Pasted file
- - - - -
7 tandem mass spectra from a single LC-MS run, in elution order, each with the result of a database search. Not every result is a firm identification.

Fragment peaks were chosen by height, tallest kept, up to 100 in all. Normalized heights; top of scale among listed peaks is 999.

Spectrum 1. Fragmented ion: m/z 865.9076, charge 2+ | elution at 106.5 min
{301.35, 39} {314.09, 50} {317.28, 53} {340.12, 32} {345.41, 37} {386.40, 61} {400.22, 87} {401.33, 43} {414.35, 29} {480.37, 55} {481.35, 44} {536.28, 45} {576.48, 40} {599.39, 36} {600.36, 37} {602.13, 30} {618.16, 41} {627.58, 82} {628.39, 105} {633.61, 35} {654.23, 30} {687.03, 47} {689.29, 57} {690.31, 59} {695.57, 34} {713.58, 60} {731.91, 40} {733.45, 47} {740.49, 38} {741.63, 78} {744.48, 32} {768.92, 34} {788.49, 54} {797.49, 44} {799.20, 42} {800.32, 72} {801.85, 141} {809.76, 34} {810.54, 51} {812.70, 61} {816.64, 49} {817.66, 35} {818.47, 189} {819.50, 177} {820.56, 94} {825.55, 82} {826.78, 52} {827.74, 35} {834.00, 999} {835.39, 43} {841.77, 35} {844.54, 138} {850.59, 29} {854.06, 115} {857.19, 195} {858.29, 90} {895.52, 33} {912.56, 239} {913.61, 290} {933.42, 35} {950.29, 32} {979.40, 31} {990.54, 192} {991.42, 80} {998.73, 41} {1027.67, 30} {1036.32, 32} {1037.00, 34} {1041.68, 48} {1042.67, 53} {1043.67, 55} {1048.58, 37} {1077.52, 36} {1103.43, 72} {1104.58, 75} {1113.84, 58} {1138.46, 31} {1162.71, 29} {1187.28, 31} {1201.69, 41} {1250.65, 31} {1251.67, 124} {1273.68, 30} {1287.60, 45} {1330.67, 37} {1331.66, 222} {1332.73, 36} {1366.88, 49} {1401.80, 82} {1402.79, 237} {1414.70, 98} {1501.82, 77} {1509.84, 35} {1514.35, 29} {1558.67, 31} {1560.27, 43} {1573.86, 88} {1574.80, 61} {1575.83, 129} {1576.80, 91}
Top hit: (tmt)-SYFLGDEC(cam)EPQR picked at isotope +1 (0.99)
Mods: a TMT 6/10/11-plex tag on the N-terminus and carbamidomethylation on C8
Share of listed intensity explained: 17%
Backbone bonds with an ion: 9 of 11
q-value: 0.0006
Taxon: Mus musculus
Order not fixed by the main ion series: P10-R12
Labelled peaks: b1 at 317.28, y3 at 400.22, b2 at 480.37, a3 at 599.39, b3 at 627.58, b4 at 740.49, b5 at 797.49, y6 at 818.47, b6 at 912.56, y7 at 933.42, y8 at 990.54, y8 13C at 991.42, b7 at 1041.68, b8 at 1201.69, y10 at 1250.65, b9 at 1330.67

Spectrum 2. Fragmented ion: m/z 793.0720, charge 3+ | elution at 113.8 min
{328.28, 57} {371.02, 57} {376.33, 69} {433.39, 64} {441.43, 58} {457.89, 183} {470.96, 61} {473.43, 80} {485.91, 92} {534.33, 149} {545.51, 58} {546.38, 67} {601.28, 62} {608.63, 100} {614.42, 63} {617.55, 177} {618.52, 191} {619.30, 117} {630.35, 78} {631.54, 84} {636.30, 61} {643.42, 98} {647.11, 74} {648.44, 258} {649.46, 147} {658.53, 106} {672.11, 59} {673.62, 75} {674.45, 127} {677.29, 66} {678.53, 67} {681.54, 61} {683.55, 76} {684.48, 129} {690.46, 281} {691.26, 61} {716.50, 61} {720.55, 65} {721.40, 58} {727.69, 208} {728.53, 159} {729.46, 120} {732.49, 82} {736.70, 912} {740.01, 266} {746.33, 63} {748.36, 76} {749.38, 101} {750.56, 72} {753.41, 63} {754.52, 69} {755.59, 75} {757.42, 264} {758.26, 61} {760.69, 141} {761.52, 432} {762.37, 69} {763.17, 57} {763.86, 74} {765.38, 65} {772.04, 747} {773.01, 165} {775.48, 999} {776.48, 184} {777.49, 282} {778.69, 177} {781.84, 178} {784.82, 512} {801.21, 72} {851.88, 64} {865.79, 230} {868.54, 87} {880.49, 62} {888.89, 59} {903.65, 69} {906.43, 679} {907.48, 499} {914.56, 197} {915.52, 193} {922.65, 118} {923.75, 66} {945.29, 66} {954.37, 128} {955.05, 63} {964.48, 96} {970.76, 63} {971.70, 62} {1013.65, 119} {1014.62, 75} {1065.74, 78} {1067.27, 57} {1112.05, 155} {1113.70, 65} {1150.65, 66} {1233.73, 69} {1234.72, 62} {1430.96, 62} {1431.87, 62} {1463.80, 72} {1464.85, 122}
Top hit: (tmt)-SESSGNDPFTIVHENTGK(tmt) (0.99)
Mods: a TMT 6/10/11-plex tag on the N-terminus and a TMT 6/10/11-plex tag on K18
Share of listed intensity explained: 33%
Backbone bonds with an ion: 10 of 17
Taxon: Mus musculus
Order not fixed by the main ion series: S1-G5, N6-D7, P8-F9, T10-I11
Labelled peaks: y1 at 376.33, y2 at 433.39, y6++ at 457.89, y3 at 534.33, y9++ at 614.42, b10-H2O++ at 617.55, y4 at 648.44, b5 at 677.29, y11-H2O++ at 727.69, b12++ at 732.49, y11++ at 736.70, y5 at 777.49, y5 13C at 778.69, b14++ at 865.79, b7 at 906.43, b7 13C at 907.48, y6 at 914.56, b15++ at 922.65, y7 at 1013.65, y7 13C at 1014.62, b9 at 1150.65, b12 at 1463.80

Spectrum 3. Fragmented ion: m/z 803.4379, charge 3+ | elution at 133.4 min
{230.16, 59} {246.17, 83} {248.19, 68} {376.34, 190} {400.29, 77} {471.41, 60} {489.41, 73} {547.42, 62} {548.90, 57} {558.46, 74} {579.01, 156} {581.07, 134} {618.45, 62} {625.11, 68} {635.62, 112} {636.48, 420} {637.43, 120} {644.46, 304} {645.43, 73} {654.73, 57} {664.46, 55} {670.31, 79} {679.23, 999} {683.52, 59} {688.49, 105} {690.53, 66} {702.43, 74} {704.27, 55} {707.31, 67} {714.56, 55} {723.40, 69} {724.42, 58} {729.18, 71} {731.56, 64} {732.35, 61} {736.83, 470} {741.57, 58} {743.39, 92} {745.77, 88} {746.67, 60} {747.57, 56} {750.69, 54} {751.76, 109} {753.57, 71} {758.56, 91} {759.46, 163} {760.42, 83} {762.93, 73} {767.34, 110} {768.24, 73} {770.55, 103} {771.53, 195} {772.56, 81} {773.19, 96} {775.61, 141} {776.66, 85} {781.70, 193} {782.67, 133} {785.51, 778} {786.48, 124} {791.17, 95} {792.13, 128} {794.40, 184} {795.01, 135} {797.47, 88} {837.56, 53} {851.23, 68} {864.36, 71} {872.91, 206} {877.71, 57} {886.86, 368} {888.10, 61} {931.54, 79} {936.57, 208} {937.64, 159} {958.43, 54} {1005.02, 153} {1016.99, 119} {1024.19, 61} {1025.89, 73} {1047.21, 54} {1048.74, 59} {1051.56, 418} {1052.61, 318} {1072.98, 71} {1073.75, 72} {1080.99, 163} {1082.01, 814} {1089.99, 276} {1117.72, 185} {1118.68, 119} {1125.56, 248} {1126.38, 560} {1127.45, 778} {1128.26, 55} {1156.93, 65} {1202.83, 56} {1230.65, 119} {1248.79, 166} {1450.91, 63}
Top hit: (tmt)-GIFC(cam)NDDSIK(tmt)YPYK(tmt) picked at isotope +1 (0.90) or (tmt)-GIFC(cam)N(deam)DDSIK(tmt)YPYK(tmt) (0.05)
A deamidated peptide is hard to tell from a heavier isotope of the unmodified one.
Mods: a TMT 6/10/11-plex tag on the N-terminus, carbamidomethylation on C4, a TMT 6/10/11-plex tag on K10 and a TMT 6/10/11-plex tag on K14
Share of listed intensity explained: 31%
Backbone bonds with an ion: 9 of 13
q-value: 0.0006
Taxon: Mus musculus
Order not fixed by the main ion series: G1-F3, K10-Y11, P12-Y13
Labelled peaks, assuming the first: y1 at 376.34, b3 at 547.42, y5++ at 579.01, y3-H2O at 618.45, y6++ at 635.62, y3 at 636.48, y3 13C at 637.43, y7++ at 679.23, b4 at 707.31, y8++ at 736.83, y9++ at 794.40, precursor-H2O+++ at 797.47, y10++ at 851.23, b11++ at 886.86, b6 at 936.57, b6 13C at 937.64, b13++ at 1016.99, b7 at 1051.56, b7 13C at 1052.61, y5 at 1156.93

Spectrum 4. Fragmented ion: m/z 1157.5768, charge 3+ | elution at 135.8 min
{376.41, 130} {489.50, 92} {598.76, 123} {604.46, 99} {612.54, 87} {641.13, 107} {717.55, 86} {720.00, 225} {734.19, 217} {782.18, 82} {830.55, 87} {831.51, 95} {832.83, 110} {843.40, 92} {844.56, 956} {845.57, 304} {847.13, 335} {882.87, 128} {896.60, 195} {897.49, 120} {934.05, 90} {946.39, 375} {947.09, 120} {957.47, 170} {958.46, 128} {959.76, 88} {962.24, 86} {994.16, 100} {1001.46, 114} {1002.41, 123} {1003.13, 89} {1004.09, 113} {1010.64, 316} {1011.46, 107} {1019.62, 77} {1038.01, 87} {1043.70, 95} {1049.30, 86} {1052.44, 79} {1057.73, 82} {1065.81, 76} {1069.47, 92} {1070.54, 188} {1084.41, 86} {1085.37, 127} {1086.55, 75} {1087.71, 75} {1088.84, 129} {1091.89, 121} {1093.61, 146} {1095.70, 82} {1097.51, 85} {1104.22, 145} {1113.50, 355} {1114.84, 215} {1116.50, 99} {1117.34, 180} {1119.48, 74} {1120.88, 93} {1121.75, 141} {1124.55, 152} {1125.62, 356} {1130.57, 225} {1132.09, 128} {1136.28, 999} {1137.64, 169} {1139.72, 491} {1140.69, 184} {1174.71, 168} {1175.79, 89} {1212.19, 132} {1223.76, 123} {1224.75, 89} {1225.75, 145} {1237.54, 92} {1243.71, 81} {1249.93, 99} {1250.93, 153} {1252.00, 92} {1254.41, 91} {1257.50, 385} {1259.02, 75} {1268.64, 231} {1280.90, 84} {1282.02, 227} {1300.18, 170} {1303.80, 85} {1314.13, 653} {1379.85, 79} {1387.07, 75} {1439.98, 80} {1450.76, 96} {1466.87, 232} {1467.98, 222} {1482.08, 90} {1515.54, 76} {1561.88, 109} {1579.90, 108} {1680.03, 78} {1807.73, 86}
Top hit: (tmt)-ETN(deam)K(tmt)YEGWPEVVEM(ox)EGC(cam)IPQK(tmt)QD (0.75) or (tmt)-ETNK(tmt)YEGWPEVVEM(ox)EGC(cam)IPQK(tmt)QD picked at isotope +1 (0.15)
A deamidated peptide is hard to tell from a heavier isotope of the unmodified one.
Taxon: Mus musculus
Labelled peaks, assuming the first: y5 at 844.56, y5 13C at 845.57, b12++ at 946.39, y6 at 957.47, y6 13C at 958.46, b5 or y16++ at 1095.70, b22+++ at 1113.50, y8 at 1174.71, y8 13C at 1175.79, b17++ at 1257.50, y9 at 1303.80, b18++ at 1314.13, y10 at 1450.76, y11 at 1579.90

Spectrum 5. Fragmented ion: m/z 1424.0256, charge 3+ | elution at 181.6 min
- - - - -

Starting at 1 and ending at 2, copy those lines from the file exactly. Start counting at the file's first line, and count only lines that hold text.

7 tandem mass spectra from a single LC-MS run, in elution order, each with the result of a database search. Not every result is a firm identification.

Fragment peaks were chosen by height, tallest kept, up to 100 in all. Normalized heights; top of scale among listed peaks is 999.